Extreme heat waves such as those that hit the United States in 2012 and Australia in 2009 are projected to cover double the amount of global land by 2020 and quadruple by 2040, scientists report in the journal Environmental Research Letters of the Institute of Physics in London.
In the first half of the 21st century these projections will occur regardless of the amount of CO2 emitted, they said.
"We find that up until 2040, the frequency of monthly heat extremes will increase several-fold, independent of the emission scenario we choose to take," lead study author Dim Coumou from the Potsdam Institute for Climate Impact Research in Germany said. "Mitigation can, however, strongly reduce the number of extremes in the second half of the 21st century."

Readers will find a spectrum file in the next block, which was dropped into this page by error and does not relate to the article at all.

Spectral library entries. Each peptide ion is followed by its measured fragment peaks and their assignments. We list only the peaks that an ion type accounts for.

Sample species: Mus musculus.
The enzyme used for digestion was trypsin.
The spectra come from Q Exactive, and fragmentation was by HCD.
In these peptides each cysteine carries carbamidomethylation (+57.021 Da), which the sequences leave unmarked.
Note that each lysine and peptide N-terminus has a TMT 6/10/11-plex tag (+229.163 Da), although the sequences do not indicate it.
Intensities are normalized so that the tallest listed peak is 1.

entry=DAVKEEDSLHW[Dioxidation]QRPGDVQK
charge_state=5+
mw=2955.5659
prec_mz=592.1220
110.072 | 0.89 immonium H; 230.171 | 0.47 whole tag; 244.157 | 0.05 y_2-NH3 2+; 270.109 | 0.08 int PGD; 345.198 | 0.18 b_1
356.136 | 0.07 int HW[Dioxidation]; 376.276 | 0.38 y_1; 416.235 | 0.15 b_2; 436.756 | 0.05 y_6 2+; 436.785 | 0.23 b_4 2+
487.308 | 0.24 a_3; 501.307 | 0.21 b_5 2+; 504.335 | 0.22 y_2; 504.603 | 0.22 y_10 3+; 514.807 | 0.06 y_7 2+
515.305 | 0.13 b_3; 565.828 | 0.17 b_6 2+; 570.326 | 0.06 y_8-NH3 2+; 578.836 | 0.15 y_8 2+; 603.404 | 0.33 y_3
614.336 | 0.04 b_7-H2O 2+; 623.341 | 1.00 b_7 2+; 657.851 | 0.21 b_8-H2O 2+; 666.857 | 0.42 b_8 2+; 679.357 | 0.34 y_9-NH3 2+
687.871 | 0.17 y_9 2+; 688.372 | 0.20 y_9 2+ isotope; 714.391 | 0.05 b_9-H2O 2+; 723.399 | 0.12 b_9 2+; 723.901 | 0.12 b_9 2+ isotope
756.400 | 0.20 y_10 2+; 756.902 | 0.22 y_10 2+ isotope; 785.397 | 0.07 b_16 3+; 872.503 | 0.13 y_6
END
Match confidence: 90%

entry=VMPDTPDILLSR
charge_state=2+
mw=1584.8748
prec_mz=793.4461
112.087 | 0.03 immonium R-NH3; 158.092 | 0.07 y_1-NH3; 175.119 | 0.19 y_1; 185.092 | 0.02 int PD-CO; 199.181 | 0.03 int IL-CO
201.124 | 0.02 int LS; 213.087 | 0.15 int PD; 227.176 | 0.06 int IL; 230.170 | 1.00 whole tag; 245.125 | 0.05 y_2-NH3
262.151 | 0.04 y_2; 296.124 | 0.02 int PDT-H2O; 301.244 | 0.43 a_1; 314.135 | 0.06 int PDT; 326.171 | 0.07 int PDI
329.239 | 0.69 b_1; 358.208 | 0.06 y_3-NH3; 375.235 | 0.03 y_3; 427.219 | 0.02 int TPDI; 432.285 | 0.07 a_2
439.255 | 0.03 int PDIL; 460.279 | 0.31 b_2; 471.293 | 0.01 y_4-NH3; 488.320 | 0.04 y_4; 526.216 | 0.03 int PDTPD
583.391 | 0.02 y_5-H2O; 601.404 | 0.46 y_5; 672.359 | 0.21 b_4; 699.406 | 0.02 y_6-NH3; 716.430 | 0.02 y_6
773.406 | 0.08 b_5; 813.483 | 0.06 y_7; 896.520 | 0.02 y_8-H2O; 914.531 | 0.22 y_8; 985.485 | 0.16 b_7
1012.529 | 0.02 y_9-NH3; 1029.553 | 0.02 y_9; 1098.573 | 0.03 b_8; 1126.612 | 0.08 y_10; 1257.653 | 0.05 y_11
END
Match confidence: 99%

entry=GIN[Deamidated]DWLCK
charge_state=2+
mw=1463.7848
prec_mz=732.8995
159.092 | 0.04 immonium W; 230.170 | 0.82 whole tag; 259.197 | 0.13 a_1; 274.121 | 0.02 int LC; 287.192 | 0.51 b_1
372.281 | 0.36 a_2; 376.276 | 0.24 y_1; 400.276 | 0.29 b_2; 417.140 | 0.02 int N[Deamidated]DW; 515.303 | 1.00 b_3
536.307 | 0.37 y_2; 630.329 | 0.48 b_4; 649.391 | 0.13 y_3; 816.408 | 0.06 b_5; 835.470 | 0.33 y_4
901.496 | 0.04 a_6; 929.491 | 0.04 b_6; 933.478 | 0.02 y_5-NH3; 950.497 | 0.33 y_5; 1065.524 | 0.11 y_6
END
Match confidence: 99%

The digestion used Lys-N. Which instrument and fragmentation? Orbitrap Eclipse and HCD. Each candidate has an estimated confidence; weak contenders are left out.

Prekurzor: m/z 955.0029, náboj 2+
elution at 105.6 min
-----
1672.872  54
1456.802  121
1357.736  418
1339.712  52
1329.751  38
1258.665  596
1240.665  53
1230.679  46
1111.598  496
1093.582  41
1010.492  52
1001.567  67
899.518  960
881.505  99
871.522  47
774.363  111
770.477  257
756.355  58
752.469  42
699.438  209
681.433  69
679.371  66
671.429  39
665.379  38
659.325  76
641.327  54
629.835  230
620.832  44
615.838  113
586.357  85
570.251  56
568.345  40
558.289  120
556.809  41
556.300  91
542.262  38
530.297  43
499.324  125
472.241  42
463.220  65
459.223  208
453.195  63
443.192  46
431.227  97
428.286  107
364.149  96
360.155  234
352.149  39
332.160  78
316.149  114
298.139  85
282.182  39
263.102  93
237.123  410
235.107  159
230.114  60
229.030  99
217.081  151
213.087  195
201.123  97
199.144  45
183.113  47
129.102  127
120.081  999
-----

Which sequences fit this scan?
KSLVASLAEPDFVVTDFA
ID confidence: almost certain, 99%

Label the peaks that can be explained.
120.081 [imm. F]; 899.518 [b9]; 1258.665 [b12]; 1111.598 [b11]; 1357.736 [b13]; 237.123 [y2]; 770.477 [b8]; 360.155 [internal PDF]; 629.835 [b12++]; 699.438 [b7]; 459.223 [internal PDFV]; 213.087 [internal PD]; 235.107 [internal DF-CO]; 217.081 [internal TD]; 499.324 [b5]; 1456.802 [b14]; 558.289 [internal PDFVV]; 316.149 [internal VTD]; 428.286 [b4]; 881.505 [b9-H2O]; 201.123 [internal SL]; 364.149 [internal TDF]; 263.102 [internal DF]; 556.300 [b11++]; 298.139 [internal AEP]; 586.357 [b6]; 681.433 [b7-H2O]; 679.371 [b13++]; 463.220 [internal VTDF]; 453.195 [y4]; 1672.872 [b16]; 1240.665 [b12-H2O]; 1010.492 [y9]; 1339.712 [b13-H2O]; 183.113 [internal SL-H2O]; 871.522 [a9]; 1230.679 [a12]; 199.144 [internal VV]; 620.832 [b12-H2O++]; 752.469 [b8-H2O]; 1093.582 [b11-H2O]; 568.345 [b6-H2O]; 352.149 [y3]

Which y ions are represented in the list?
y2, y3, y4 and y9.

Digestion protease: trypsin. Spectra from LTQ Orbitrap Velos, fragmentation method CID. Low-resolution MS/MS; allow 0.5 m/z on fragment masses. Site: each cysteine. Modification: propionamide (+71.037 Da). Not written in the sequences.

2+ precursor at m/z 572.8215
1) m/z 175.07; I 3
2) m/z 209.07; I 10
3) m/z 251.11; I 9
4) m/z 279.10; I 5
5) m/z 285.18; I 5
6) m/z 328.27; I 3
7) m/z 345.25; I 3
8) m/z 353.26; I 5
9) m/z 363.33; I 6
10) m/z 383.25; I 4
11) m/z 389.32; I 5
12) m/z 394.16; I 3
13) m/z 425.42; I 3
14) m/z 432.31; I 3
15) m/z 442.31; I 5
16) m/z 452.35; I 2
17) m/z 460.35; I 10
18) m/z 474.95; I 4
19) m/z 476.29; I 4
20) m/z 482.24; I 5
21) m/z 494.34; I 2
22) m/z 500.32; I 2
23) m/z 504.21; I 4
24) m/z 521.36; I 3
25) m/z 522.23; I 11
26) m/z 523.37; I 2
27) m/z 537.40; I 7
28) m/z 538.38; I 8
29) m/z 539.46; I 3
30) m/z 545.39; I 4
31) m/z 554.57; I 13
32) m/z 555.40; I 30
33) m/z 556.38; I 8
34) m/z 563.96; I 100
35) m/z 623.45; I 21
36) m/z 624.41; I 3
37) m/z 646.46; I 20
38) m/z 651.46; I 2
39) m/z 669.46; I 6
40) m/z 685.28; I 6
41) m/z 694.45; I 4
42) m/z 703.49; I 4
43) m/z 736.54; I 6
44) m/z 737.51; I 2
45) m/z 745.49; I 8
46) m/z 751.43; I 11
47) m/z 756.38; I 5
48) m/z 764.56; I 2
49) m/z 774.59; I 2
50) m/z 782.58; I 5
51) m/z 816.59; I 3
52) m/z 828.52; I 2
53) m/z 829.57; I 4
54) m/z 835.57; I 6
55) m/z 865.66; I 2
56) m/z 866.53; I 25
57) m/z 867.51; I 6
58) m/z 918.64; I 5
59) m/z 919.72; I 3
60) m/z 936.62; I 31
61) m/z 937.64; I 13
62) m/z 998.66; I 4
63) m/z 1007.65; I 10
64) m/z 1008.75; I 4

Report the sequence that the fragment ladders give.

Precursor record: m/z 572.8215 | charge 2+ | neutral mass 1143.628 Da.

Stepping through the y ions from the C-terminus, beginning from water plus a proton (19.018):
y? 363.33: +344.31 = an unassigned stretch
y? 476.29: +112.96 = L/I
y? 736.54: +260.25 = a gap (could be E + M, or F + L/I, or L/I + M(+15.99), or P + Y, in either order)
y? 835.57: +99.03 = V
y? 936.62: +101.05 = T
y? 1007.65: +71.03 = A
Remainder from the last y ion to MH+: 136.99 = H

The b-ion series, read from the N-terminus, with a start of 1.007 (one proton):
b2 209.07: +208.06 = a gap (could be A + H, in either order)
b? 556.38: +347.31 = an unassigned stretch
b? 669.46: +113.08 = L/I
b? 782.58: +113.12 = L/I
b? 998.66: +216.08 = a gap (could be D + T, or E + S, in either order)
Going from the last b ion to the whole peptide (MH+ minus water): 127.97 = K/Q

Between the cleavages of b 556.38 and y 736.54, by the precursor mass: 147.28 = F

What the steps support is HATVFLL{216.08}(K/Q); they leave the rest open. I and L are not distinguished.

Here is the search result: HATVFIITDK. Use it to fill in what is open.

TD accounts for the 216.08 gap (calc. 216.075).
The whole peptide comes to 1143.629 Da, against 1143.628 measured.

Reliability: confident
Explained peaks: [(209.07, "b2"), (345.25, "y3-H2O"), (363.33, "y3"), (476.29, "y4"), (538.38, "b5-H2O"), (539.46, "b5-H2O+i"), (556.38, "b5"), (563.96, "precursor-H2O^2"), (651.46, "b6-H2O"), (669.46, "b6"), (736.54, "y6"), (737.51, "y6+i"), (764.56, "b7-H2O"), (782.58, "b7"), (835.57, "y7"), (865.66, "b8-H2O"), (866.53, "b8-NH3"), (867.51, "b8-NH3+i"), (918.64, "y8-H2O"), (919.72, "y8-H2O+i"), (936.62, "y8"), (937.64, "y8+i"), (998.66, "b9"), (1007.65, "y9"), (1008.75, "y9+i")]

The researchers used state-of-the-art climate models to project changes in the trend of heat extremes throughout the 21st century.
"Heat extremes can be very damaging to society and ecosystems, often causing heat-related deaths, forest fires or losses to agricultural production," Coumou said. "So an increase in frequency is likely to pose serious challenges to society and some regions will have to adapt to more frequent and more severe heat waves already in the near-term."